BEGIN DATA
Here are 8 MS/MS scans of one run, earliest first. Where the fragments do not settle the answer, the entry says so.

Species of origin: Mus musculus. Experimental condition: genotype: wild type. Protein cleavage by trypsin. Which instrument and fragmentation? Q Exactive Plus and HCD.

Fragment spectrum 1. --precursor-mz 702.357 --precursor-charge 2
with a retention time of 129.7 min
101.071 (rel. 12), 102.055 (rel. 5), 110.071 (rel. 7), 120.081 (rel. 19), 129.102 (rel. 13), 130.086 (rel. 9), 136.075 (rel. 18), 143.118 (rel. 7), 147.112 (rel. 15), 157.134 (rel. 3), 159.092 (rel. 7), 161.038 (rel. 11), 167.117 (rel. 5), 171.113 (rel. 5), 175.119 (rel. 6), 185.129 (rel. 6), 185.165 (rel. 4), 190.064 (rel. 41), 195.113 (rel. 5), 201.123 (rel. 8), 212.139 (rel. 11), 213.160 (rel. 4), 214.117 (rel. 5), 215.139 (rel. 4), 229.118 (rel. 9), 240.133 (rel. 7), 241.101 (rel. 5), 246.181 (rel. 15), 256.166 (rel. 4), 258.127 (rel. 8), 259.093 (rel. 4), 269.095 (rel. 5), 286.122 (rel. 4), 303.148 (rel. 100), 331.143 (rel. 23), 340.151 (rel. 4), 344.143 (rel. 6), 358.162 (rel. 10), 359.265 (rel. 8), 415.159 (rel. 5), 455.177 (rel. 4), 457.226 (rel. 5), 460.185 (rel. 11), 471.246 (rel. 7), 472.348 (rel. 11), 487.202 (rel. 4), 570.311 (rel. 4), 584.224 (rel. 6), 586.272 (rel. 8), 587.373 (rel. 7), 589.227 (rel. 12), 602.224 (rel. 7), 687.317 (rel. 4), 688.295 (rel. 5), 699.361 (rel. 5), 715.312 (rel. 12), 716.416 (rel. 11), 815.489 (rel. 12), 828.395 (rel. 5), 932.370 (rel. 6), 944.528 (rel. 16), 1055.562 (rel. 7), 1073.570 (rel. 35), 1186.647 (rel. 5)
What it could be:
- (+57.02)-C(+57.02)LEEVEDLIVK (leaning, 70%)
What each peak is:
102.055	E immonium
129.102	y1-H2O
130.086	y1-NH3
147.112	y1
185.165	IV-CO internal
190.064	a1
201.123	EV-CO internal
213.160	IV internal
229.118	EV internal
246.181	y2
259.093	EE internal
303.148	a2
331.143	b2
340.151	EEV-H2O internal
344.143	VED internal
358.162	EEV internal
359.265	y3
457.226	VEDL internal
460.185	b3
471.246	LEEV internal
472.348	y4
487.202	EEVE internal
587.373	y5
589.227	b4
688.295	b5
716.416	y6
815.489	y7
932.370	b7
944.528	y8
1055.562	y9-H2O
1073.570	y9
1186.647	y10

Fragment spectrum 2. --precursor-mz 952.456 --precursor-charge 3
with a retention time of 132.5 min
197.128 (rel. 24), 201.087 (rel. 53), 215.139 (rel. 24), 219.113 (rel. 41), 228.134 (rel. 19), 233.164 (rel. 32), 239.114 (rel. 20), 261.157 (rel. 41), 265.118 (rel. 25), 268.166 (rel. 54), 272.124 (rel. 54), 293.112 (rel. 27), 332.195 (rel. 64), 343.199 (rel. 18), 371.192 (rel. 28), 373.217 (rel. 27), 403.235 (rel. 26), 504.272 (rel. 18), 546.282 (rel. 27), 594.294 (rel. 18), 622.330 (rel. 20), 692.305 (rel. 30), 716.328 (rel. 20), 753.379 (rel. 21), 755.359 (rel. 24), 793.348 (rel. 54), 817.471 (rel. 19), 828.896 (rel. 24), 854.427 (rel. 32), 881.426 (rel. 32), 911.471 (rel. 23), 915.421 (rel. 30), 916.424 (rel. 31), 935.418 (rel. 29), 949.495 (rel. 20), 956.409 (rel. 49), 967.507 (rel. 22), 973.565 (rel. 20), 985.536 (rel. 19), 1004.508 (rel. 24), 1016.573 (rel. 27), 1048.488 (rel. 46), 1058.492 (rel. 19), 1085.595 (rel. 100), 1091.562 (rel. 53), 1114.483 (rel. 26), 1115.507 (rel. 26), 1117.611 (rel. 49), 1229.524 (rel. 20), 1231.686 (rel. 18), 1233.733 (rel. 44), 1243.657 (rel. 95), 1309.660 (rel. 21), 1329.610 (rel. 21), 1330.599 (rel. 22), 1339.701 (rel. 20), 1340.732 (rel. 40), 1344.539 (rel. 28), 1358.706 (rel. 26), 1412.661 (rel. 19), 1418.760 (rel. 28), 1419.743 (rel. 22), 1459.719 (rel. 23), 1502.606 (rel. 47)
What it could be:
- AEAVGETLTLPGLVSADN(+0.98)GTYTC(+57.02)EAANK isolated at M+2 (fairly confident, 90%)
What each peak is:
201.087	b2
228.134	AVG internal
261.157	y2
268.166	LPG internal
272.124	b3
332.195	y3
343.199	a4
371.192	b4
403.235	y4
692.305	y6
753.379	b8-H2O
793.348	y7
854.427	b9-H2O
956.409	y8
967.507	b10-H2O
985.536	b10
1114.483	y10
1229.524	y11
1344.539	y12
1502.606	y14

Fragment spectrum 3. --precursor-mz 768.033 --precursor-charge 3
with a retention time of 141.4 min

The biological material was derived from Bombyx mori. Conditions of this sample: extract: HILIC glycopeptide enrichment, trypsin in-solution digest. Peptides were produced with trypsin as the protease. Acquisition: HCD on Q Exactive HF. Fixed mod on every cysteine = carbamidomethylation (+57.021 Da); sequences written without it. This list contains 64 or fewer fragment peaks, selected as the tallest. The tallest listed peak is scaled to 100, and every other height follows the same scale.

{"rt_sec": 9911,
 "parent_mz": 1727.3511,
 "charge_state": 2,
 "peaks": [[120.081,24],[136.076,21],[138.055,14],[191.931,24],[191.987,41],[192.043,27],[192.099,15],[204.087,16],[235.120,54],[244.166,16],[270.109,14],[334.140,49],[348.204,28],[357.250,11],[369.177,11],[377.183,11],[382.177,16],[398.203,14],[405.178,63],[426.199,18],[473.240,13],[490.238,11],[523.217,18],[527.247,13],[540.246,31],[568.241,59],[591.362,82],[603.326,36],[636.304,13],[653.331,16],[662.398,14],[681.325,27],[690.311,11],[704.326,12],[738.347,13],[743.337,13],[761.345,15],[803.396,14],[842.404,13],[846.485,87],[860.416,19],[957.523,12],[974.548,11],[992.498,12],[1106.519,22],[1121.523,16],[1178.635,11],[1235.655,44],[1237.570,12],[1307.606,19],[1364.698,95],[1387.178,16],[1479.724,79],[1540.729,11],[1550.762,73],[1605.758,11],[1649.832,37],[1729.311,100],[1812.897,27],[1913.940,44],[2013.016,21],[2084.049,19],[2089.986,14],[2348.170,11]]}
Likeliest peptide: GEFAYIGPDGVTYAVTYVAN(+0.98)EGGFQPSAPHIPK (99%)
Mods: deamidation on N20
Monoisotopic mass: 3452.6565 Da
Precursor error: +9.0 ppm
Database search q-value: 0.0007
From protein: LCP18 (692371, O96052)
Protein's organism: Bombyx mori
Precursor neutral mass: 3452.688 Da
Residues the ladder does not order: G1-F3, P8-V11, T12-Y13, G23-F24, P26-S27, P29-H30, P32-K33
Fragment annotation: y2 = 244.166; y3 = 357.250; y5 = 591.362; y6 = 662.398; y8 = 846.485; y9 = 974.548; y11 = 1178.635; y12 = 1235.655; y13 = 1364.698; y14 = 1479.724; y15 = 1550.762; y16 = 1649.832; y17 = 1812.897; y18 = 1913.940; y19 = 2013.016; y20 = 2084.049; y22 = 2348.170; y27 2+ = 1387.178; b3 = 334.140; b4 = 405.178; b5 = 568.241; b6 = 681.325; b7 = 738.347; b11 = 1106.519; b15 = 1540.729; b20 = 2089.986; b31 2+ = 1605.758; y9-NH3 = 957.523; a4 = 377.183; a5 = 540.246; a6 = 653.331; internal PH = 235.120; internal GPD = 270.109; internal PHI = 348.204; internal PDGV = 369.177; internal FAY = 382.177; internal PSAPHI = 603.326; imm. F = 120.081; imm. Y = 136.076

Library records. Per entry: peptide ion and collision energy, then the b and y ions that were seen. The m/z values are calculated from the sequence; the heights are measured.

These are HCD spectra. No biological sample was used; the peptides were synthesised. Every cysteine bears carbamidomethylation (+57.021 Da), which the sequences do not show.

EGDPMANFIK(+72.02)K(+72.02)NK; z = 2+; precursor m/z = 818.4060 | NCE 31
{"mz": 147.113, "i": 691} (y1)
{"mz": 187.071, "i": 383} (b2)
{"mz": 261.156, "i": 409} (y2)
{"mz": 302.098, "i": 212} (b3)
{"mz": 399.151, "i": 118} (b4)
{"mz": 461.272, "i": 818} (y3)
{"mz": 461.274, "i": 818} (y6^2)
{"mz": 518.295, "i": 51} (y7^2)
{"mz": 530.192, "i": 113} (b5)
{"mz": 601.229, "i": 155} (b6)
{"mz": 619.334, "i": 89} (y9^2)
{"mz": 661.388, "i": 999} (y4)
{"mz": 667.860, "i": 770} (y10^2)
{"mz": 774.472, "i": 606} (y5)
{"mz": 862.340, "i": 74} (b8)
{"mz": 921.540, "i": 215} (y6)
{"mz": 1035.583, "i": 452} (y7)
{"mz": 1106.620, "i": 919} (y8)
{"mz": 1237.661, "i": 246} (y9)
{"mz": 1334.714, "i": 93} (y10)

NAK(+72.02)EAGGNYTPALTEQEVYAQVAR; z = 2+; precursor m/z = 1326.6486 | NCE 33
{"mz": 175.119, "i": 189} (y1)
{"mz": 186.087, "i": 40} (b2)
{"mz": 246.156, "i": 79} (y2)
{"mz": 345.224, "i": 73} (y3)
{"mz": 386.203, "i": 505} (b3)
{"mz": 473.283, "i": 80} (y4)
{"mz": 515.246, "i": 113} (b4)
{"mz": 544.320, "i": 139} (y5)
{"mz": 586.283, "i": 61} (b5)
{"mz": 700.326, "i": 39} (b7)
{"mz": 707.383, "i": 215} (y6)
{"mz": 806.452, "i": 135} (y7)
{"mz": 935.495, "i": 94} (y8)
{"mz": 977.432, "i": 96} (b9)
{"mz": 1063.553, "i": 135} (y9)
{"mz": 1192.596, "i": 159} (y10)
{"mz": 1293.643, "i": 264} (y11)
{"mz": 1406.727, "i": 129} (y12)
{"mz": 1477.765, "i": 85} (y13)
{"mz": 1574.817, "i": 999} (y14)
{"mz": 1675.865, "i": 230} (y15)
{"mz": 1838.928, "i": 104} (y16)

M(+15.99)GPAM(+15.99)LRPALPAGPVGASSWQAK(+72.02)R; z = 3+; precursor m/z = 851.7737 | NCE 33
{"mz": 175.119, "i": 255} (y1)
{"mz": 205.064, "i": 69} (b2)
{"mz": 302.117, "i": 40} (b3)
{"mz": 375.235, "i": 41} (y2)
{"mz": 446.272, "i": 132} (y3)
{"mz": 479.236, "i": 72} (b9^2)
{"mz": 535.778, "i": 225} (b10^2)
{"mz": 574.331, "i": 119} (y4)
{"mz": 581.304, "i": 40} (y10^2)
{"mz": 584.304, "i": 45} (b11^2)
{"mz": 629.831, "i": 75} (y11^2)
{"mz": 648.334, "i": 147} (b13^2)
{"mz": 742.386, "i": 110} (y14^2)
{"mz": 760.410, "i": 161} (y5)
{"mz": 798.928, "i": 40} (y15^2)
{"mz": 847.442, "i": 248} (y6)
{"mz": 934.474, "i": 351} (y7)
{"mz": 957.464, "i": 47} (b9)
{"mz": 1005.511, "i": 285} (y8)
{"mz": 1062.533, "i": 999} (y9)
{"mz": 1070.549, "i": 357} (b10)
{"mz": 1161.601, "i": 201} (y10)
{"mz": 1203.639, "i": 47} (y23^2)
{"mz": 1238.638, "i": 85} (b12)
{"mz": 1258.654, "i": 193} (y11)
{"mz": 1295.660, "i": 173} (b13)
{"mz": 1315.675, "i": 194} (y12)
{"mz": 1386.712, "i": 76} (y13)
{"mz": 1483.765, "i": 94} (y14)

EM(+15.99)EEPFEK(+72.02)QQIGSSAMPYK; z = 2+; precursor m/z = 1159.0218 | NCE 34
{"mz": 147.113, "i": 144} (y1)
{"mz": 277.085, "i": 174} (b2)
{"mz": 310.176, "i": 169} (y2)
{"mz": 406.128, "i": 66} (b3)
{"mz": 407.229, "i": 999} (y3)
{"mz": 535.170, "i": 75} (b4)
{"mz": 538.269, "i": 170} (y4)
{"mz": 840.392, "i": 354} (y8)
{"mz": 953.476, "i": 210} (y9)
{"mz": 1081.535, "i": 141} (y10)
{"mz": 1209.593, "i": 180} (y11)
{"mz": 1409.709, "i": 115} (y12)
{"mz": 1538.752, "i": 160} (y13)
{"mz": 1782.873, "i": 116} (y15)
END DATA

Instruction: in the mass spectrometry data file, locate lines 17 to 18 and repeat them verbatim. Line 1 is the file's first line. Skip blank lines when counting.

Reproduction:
229.118	EV internal
246.181	y2